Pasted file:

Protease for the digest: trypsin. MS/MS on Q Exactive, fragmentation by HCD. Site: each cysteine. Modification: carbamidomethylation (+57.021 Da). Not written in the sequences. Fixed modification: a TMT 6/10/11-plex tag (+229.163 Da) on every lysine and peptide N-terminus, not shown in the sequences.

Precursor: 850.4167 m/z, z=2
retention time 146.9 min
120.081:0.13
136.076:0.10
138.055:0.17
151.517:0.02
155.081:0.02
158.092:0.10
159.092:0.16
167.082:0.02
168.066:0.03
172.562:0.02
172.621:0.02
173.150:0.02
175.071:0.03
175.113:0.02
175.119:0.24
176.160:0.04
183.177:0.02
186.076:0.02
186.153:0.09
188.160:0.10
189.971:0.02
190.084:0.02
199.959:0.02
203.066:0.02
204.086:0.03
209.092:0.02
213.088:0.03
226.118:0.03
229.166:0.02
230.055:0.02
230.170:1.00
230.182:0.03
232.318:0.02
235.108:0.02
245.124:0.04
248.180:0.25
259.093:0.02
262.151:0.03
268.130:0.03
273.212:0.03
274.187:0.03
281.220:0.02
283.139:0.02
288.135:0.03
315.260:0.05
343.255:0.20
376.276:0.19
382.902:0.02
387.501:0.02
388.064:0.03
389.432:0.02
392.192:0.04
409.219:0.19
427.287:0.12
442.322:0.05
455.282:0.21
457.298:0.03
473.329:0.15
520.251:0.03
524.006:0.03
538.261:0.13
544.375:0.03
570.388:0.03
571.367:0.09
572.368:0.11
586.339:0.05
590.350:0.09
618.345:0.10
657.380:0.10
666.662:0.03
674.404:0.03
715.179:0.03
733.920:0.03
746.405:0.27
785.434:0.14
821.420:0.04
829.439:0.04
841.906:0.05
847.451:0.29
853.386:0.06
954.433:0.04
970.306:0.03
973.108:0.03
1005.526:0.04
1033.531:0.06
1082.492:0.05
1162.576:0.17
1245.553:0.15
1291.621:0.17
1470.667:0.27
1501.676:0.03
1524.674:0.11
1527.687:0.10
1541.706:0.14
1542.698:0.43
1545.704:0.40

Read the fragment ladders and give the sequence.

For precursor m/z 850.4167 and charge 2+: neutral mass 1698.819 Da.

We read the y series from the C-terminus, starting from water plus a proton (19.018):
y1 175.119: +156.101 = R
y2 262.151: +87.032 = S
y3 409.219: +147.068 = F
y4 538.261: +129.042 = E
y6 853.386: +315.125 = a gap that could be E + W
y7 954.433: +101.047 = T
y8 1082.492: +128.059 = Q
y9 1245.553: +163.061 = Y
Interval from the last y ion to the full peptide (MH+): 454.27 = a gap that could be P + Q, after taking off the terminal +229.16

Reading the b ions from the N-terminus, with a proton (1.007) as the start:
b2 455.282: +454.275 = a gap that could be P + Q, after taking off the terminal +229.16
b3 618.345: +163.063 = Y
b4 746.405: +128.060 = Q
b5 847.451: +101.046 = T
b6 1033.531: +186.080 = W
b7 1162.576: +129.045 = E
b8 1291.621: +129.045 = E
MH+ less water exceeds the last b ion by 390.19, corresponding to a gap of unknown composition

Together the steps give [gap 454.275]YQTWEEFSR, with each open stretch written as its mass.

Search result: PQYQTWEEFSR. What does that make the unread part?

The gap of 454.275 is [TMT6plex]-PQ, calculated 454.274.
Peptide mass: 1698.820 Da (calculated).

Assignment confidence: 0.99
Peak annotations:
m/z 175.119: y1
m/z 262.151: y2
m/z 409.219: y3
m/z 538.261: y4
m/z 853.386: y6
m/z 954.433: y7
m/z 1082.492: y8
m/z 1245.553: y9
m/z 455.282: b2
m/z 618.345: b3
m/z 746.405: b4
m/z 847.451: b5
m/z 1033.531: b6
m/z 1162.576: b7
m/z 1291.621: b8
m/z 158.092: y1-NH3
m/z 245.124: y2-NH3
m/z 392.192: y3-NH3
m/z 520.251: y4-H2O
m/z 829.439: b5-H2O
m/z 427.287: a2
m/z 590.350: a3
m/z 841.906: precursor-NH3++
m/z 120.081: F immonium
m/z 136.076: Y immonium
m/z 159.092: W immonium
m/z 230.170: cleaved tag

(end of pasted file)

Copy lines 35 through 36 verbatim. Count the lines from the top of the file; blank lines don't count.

230.182:0.03
232.318:0.02